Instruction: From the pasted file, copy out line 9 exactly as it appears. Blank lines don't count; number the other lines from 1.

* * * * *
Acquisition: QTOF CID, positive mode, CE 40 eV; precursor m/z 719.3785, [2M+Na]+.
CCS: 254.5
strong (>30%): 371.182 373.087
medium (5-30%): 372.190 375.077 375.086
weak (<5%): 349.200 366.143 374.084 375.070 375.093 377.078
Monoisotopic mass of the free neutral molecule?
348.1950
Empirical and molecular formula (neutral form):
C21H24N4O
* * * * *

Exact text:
C21H24N4O